documentary filmmaker

The Right Footage

A “Long Strange Trip” with Archival Producers Annie Salsich & Jim McDonnell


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Bob Weir and Jerry Garcia recording an early album in 1966. Photo courtesy of Roberto Rabanne.

The summer of 2017 marks the 50th anniversary of “The Summer of Love,” when over 100,000 people, largely consisting of post-beat-generation youth who came to be known as “hippies,” converged on San Francisco’s Haight-Ashbury Neighborhood. The summer came to be defined by experimental rhetoric against the government, experimental drugs consumed by fans and musicians alike, and experimental music, performed at festivals like the now-legendary Monterey Pop Festival by groups like The Who, The Grateful Dead, The Animals, Janis Joplin, and Jimi Hendrix. The 50th Anniversary of the Summer of Love also coincides with the Anniversary of the Grateful Dead’s exponential rise to fame, as masterfully portrayed in Amir Bar-Lev’s six-part documentary on the band, “Long Strange Trip,” executive produced by Martin Scorsese and released in January 2017.  (more…)

Archive Researchers

Featuring: Marianna Yarovskaya, Los Angeles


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You made a sensational debut into the film world by winning a Student Academy Award for your short documentary film, Undesirables (1999)! How did you become an archive researcher?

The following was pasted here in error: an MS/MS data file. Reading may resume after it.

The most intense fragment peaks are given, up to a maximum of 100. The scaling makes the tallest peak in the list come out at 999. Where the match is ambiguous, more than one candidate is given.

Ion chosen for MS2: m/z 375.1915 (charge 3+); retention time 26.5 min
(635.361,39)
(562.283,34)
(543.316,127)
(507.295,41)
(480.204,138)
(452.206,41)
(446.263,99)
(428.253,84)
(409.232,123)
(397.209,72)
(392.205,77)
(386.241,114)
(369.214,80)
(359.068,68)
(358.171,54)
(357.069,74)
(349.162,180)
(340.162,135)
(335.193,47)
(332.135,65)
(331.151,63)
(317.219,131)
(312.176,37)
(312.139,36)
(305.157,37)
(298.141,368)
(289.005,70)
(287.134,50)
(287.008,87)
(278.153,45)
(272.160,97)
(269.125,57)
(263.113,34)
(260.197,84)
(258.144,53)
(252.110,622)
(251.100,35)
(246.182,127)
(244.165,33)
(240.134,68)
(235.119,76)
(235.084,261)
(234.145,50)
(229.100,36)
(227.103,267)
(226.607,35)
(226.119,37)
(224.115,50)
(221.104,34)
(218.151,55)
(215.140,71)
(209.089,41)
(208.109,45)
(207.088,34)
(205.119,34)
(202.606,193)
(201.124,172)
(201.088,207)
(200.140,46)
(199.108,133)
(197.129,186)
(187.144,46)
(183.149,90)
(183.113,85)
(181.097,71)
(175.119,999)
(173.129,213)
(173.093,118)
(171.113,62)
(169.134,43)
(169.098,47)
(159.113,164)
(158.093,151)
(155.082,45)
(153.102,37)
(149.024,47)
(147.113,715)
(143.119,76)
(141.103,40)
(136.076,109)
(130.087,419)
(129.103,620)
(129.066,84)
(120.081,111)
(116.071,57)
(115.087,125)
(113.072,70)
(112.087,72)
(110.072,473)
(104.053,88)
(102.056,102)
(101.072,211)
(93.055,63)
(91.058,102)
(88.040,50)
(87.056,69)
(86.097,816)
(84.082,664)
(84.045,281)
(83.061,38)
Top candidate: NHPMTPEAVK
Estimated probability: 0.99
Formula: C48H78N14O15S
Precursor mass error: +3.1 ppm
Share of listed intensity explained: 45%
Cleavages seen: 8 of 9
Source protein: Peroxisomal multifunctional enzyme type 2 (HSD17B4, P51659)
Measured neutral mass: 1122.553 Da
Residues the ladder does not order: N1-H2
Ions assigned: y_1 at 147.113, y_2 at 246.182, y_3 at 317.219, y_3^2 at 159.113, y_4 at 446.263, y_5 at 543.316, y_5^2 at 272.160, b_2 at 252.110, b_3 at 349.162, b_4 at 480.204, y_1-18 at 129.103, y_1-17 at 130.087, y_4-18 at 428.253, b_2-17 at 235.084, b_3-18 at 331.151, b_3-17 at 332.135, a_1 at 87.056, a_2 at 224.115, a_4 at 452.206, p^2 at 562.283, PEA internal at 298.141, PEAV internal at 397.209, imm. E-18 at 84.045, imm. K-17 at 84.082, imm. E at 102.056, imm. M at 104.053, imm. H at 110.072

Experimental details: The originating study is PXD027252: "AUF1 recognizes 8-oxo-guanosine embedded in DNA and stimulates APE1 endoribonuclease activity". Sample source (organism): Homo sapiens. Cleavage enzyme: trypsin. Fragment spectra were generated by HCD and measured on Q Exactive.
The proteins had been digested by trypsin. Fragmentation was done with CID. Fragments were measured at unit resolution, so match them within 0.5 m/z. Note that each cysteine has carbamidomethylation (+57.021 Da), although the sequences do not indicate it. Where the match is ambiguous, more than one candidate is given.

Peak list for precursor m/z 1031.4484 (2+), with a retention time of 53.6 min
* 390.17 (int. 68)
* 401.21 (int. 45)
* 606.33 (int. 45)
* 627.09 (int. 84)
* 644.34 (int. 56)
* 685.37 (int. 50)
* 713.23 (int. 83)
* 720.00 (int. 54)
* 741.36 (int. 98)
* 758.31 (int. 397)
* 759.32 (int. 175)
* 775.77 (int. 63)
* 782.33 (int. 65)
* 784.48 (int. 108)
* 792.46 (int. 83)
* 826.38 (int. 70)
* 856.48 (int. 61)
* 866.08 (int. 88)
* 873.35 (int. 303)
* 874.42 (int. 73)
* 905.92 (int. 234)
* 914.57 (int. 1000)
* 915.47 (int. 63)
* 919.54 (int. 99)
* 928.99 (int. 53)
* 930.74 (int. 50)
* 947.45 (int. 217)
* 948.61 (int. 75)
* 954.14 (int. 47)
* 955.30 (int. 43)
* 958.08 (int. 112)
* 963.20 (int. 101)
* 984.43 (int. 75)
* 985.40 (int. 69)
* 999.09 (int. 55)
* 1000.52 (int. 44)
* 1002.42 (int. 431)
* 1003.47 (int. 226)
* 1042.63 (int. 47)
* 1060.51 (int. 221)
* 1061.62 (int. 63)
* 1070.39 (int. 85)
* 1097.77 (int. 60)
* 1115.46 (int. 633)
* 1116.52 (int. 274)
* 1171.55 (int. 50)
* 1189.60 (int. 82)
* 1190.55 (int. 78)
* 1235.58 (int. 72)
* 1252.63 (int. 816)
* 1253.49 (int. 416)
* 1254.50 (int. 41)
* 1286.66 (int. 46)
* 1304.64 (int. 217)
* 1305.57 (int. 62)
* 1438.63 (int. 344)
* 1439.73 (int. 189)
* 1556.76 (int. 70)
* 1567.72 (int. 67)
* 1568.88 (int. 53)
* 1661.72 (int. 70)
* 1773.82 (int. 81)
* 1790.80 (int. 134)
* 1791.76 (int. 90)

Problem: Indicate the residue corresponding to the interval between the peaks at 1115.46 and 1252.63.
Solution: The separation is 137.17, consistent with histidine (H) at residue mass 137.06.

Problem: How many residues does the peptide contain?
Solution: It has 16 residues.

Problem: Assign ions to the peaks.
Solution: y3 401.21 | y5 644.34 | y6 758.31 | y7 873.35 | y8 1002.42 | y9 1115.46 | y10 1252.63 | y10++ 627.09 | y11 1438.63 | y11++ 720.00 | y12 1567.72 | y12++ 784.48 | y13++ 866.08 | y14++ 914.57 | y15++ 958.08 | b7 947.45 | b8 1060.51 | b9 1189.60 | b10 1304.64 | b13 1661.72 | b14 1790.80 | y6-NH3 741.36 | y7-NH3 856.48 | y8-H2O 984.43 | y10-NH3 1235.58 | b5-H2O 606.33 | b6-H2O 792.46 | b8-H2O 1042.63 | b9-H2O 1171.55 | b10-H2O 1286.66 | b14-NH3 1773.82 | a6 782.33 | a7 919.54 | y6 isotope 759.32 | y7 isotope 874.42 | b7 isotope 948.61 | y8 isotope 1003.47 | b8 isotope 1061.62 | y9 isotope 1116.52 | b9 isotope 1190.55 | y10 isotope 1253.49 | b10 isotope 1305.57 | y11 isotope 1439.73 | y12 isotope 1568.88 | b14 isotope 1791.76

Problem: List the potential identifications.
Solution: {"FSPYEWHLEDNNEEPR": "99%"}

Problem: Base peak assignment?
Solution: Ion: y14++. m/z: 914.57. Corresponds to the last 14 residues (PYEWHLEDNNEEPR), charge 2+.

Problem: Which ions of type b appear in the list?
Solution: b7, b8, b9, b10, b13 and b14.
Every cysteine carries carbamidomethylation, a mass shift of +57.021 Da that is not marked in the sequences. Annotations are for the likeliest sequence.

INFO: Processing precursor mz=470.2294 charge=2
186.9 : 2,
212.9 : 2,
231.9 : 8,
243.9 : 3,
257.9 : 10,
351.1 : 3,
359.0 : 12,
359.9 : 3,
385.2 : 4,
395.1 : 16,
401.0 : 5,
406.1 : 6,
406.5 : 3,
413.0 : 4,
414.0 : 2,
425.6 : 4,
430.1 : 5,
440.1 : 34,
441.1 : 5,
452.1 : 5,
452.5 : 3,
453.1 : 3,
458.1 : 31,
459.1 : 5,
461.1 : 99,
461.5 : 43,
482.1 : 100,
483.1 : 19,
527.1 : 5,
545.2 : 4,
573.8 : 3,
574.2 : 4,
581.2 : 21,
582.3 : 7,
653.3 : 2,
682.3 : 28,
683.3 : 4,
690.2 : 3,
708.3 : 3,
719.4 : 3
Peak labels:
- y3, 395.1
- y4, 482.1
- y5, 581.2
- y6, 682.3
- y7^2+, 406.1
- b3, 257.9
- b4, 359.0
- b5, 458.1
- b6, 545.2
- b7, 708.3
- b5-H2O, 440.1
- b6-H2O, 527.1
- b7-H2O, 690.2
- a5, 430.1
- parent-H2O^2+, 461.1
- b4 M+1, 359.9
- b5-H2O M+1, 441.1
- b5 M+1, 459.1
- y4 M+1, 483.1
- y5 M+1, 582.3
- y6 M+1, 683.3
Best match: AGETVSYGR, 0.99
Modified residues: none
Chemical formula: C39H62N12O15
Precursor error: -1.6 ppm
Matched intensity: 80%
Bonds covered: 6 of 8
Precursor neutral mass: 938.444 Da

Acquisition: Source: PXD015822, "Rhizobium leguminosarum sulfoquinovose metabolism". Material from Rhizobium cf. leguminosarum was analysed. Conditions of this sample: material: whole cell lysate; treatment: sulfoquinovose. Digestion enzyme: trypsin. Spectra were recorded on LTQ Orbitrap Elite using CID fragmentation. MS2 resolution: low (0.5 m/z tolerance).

I went on to producing and directing TV shows and making documentary films – and yes, research. One of my first theatrical features was Davis Guggenheim’s, An Inconvenient Truth (2006), and I was head of research on that feature. I was living in Paris, France when that film got its well-deserved Academy Award, and I kept thinking about that TV anchor-boss in Moscow [I used to work for], who told me in the hallway of Moscow TV station years ago [when I told him “I am going to the library],  “What
f-ing research! You just sit down and write, you don’t need any research, this is television.” 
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Archive Researchers

Featuring: Mahawish Rezvi, Karachi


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You’ve worked in both the U.S. and Pakistan. Do archival repositories, licensing, and research procedures differ for you in Pakistan versus in the U.S.?

Working in both these countries has been an invaluable experience. While working in the United States one really learns to work within the confines of the laws and rules, meaning licensing and copyright laws are strictly enforced. This is not the case in Pakistan, one gets away with a lot more, the flip side being it is harder to get archival material. Pakistan went through a television news revolution in the early 2000s now as these organizations come of age they have accumulated a sizable archive and are now trying to figure out policies and rates according to demand.  (more…)